“I am trying, slowly, slowly.”

Luumo day came, but when I browsed the different dealers I found that they all wanted over 150 Dalasis for a length of rope that would reach the bottom of the well. Being the cheap PCV that I am I decided that I would make do with five to six 6 Dalasi lengths of bitik rope. The next day I returned to the garden to show off my American ingenuity. “Hey, Seikou, that rope is too thin!”Several women said to me. “Don't worry, it will be fine, I lift two full bidongs at the well every day.” I replied. I threw the bidong over the side and lowered it down to the water level and waited for it to fill. And waited. And waited. Frustrated, I pulled it up to find that it was less than a third full. I poured it over the bed and went in search of a rock. Finding a suitable one, I wedged it under the handle of the bidong and once again threw it over the side. Success! The bidong quickly filled with water and submerged completely. I reached down and pulled the rope to start bringing the water up.

The good news is that I had not overestimated my own strength. I was able to lift the weight of the bidong without too much difficulty. The cheap rope, however, was a very bad idea. After pulling up the first length, it started cutting into my hands, and if I let go with one hand to reach down and pull up more length, the rest of the rope began quickly sliding out of my other hand. The women around the well, having been watching me intently, erupted in unbridled laughter, which carried on for several moments before a couple of them stepped in to help me, each of us alternating holding the rope and reaching to pull up another length. Once the bidong reached the top of the well, I sheepishly thanked the two women and finished watering my plot. My friend Fatou Tambajang told me that she knew of a compound that had a few small 5 liter bidongs that I could buy for 5 Dalasis. I asked her if she could take me there the next morning.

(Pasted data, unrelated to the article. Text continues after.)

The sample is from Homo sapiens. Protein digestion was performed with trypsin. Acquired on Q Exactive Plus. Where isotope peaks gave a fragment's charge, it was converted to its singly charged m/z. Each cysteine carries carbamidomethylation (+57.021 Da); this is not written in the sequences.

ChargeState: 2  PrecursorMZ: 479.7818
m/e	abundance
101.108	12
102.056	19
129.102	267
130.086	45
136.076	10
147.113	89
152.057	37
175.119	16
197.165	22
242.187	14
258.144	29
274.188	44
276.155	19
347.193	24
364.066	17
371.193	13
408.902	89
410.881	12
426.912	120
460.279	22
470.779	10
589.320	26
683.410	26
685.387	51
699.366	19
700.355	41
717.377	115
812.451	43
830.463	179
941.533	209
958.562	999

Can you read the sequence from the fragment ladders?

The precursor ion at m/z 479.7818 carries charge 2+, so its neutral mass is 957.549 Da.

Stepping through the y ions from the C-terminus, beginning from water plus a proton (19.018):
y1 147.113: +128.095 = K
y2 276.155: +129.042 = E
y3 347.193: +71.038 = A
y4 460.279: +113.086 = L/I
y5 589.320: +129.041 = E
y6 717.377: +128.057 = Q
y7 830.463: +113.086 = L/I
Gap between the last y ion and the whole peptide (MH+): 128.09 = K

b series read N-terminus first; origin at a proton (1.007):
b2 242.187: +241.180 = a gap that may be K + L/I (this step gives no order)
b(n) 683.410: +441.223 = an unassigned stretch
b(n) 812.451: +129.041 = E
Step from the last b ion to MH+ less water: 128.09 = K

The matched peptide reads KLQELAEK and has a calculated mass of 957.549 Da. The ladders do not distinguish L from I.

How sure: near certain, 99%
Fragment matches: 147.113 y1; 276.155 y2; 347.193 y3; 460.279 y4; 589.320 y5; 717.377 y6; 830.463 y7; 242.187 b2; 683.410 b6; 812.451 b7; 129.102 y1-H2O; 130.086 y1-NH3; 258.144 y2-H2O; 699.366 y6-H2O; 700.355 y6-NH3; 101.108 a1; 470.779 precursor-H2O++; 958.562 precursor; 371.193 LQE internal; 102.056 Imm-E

The compound turned out to be that of the president of the women's group in the village, Fatoumata Fatty. She took me to the back of the compound where several small bidongs were lying on the ground. I picked one up and handed her a 5 Dalasi, note, which she dismissed with a wave of her hand. “You have come here to work for us, and I know I be able to harvest some of the nebedayo from that bed, as you said it was for all of us.” I assured her that she could indeed, and thanked her again. While 5 Dalasis isn't a large sum, the gesture was worth far more than that.

3 weeks on into the project, I have planted 3 batches of moringa seeds, more than 75 percent of which have germinated, totaling in over 300 hundred healthy seedlings, and there is still room in the bed for more. Women in the village have shown more interest in planting moringa and have asked me for seeds more times in the last few weeks than in the rest of my service combined. I have even expanded the program to do moringa demonstrations in a couple of neighboring Fula villages with the help of my Fula community health nurse. It still may be a bit early to call the project a success on the whole, but as long as I maintain the sense of humor that has kept things running to this point, I can at least count on a lot of positive discourse.